British-born actress Jill Ireland bore her private agonies — cancer and the drug-related death of her son Jason McCallum — publicly in order to help others.
Ireland began performing in British films and television as a teenager, making her film debut in 1955 in "Oh, Rosalinda" with Sir Michael Redgrave.
In 1957, Ireland married David McCallum, with whom she had appeared in several British productions, and the couple moved to Hollywood in 1962. She soon became a popular guest star on U.S. television series including "Ben Casey," "Mannix," "Star Trek," and McCallum's "Man from U.N.C.L.E."
Her marriage to McCallum ended in 1967, and a year later, she married actor Charles Bronson, becoming his permanent leading lady in a string of action films beginning with "Villa Rides."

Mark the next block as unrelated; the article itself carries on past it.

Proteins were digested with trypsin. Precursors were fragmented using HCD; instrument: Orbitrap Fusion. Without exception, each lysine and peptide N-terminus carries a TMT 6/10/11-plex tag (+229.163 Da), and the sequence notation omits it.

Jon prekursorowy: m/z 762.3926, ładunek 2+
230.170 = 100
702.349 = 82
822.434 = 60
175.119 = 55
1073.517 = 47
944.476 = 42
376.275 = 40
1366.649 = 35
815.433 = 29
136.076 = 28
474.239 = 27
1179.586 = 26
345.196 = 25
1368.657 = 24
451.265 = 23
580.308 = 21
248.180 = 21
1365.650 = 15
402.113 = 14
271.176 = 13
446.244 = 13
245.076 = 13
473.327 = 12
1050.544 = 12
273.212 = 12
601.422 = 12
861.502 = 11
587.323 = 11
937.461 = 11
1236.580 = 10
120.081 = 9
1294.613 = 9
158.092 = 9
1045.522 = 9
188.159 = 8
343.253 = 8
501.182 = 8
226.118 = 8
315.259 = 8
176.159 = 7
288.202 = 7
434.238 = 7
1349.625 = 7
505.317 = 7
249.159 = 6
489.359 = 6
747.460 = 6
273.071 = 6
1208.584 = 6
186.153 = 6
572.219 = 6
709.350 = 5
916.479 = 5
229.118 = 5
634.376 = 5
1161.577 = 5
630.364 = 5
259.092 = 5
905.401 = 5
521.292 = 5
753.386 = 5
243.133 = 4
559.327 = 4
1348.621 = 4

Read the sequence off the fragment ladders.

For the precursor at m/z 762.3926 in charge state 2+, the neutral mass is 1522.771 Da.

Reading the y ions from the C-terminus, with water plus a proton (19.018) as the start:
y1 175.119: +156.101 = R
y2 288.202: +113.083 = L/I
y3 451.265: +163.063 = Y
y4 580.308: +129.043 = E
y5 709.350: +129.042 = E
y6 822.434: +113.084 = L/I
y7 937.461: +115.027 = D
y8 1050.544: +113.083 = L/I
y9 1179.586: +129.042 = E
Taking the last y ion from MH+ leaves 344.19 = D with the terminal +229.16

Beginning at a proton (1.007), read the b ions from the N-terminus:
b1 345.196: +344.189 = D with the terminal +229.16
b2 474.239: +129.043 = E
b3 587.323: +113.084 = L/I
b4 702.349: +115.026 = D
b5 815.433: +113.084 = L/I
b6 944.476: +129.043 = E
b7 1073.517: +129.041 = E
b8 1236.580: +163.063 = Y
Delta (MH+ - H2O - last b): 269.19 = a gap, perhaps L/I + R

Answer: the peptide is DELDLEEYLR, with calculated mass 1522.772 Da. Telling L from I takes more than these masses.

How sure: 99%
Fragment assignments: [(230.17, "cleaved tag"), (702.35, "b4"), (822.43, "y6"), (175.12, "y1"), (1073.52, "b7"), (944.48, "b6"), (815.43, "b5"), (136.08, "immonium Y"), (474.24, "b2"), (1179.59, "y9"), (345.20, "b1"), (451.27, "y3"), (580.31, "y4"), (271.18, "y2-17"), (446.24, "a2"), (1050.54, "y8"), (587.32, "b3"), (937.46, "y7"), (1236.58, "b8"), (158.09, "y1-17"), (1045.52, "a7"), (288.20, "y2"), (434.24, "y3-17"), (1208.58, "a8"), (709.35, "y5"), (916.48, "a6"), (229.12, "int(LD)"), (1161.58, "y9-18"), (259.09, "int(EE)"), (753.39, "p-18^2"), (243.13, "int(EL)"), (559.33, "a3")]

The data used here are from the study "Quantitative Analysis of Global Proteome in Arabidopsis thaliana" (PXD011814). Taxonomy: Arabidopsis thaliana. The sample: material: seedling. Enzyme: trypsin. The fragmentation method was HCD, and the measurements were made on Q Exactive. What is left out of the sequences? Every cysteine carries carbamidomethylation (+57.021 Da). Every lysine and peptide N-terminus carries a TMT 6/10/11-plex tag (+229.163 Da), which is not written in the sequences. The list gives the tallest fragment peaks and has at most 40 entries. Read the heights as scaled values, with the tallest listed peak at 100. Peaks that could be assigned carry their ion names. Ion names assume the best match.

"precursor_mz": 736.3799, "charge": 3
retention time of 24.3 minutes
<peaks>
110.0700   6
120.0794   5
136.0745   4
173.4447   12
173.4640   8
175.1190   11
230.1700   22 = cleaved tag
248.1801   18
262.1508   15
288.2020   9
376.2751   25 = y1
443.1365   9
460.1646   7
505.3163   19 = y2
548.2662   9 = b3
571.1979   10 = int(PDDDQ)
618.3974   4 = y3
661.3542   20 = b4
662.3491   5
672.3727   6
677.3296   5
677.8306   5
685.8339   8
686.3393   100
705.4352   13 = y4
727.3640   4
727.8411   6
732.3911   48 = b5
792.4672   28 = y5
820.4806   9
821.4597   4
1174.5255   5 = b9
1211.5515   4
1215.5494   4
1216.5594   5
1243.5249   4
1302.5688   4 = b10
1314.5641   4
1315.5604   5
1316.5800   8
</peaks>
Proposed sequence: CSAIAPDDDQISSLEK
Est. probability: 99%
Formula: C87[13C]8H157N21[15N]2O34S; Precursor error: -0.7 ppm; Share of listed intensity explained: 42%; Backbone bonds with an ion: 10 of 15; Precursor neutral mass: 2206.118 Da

In the late 1970s, looking for new challenges, Ireland co-produced some of their movies. She also recorded an album, "Hello and Goodbye," in 1977.
Off-screen, Ireland devoted her time to positive speeches encouraging fellow cancer patients and their families to live fully. She referred to herself as a "survivor" of cancer, never a "victim."
"Think of yourself and be happy. Make the most of your life and put yourself first," Ireland had urged women who had undergone mastectomies. "A breast does not make me who I am."
She also sought to help families fight drug addiction, openly discussing son Jason's travails. Ireland had not determined until after the adoption that the infant had been born addicted to drugs.
She regarded former First Lady Betty Ford as a role model because of her public discussion of her own mastectomy and treatment for drug problems.
"I greatly love and admire Betty Ford," she said in 1989. "She was very inspirational to me with her honesty about her breast cancer and then again with her candor about her drug abuse. If anything, if I can help other people feel less alone with the problem, that would be nice."